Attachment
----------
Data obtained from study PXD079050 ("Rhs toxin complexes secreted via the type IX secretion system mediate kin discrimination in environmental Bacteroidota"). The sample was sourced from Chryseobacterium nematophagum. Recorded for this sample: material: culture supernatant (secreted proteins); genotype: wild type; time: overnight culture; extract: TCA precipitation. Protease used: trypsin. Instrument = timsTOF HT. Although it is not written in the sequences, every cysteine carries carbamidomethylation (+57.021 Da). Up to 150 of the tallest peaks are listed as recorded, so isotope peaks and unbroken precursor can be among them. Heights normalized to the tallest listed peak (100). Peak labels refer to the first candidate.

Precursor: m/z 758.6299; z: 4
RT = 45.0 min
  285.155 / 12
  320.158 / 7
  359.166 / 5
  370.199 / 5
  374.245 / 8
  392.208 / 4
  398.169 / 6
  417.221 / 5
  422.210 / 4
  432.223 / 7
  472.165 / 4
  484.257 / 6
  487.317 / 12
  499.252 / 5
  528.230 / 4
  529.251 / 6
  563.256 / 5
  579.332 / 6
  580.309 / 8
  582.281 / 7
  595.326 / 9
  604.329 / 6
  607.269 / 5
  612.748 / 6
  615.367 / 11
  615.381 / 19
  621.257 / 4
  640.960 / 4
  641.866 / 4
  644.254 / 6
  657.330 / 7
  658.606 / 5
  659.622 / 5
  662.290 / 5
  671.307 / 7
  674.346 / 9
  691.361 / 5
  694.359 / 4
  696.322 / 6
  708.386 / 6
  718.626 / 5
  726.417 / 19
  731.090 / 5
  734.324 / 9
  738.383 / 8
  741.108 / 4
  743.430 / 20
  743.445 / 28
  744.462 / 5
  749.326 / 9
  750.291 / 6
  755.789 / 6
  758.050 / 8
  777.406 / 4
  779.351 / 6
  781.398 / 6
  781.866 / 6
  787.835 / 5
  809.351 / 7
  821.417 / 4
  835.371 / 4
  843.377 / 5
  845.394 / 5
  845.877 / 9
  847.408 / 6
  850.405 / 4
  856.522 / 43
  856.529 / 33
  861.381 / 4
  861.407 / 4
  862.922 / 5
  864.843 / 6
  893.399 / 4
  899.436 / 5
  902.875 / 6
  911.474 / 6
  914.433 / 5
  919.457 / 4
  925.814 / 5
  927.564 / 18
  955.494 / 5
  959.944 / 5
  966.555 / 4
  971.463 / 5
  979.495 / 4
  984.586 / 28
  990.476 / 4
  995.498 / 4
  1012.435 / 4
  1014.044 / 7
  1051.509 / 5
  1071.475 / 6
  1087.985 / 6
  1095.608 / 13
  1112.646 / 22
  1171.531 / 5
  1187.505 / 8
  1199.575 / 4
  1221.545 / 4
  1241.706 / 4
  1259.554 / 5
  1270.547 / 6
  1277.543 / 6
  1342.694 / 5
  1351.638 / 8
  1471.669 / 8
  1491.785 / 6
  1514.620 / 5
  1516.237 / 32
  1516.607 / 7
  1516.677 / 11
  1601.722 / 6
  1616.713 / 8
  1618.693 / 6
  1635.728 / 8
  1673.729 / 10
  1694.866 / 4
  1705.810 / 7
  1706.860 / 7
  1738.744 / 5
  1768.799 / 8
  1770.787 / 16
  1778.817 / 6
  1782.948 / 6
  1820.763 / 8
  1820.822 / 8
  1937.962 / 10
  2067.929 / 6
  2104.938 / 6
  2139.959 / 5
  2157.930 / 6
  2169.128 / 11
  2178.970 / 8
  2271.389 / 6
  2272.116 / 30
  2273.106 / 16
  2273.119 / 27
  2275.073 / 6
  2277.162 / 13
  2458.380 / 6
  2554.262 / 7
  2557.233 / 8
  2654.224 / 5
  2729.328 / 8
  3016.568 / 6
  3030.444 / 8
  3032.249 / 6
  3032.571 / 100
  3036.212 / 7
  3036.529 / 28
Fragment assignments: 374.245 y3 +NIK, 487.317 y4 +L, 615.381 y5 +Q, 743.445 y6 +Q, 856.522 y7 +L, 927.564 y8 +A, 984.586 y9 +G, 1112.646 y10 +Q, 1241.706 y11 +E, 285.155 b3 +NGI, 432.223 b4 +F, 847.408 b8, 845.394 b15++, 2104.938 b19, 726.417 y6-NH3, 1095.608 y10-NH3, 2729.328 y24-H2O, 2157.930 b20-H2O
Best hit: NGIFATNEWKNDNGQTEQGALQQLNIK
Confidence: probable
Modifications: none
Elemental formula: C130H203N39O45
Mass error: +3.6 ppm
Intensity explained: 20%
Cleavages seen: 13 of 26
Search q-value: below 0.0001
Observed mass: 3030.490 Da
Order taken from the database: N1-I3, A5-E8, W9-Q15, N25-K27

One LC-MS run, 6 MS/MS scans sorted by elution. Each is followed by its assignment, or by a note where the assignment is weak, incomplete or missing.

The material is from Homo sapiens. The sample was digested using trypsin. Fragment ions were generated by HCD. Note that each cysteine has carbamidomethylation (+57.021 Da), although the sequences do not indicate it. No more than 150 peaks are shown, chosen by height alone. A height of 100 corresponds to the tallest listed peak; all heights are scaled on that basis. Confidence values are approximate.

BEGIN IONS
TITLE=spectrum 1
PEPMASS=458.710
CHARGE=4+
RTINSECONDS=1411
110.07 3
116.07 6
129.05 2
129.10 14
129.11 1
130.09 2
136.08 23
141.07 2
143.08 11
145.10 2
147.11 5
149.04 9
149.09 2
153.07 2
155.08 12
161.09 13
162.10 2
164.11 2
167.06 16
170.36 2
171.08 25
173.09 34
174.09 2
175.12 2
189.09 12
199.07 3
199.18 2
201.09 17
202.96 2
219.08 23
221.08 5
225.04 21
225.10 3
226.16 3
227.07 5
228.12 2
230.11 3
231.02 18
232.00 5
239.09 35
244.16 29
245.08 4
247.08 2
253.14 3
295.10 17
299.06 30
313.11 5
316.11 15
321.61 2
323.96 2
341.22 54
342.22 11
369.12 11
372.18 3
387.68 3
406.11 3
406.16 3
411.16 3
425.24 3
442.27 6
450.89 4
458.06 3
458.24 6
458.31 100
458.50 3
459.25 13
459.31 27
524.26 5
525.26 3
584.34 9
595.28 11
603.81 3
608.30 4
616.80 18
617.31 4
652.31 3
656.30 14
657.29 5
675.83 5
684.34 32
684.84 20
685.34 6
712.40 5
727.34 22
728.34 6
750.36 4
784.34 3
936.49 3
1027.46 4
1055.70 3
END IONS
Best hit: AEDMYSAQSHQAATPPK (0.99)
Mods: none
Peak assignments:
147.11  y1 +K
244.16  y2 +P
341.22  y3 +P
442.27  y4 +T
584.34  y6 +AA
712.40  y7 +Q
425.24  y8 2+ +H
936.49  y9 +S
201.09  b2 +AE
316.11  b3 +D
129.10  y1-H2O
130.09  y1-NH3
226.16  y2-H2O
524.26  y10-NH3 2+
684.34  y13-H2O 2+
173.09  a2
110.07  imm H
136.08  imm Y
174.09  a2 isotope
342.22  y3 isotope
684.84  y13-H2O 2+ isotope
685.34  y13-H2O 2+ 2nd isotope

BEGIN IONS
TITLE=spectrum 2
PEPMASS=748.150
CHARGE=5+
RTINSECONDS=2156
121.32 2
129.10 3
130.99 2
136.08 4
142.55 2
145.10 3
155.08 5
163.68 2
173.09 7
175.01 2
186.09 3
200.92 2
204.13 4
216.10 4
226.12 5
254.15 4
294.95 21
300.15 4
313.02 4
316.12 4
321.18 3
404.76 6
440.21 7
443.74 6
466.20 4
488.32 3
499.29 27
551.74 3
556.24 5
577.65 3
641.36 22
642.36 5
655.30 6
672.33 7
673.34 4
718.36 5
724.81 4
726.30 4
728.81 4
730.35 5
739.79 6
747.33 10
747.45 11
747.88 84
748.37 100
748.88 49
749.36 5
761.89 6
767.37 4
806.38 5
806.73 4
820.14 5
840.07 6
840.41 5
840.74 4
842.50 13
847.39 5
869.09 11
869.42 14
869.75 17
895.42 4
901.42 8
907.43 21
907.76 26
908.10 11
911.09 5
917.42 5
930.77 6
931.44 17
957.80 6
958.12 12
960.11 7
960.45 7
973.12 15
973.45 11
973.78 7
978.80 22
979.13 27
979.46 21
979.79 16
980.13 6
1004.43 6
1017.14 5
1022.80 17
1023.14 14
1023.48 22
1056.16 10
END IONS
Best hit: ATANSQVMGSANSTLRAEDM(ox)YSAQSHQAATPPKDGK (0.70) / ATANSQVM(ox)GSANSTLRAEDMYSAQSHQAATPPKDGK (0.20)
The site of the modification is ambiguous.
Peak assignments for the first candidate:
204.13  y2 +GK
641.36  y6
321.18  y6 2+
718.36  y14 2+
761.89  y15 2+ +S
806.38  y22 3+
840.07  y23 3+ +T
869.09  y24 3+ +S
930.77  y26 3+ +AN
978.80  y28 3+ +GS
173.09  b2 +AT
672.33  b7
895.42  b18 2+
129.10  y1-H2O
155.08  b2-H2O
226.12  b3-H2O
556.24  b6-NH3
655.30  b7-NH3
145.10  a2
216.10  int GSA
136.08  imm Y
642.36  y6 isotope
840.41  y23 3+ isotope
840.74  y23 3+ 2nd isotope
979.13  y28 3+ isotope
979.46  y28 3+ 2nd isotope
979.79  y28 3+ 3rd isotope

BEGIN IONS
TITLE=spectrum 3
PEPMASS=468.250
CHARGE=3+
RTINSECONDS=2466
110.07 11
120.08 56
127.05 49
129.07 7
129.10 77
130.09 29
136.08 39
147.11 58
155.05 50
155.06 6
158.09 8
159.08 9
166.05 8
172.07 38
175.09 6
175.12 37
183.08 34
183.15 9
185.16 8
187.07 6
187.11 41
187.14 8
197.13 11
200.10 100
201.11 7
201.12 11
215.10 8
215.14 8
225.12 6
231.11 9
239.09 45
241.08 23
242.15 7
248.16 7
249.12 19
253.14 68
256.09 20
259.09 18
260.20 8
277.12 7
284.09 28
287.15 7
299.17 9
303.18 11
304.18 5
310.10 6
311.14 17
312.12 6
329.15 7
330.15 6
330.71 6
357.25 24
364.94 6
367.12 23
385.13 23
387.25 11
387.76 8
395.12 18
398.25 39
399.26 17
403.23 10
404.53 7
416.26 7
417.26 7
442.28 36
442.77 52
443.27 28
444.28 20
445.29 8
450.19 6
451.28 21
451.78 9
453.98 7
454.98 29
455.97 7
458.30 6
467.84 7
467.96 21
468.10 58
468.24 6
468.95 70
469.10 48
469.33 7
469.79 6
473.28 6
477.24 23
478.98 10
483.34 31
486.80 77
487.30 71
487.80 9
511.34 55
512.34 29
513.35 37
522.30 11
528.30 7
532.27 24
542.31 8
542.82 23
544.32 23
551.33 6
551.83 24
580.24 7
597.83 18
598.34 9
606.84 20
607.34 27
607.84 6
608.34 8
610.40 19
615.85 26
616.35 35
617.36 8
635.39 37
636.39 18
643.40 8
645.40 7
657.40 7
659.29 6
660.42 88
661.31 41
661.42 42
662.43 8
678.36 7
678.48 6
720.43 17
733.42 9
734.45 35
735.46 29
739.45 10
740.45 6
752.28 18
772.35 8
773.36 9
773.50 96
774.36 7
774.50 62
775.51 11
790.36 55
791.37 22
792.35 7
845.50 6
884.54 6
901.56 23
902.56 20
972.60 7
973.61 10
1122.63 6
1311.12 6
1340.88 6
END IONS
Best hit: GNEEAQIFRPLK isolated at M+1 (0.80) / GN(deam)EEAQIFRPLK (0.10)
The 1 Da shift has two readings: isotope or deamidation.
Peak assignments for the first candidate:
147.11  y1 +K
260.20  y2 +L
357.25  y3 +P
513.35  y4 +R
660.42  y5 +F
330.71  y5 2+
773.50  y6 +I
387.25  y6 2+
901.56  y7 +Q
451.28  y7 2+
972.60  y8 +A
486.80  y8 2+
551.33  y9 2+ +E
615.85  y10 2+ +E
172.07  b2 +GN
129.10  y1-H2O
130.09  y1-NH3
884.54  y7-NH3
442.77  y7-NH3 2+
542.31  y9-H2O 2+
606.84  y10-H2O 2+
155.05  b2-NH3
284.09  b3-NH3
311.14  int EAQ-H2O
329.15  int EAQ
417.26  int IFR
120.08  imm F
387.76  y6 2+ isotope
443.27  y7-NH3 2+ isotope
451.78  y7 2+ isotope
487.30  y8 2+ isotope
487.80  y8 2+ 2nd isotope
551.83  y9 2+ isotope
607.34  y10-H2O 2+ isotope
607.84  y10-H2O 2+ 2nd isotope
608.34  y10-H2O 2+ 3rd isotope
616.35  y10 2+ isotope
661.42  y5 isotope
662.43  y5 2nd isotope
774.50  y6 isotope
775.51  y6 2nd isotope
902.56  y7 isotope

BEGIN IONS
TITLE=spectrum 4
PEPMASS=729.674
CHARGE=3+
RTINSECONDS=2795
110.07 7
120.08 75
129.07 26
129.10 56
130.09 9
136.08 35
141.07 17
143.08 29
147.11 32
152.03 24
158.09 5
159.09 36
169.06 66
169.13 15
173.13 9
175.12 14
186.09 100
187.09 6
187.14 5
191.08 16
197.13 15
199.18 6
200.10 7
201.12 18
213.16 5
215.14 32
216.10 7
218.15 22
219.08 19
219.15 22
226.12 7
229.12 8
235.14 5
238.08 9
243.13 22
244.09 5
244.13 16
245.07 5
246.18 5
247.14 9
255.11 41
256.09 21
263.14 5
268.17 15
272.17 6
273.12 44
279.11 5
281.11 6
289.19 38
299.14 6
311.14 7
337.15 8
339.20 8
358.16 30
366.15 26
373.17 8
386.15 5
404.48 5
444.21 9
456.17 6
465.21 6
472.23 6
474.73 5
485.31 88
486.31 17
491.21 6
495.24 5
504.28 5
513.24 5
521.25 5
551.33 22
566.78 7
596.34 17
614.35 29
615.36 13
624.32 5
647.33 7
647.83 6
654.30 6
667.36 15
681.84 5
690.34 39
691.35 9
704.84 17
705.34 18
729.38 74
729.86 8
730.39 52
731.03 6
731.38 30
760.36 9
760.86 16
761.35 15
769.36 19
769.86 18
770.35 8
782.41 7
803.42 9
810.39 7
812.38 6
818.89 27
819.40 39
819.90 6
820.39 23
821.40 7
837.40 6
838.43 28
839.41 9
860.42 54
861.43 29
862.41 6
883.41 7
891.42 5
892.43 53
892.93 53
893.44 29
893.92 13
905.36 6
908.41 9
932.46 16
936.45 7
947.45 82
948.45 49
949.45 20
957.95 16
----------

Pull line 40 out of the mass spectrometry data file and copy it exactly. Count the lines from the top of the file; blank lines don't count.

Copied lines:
  691.361 / 5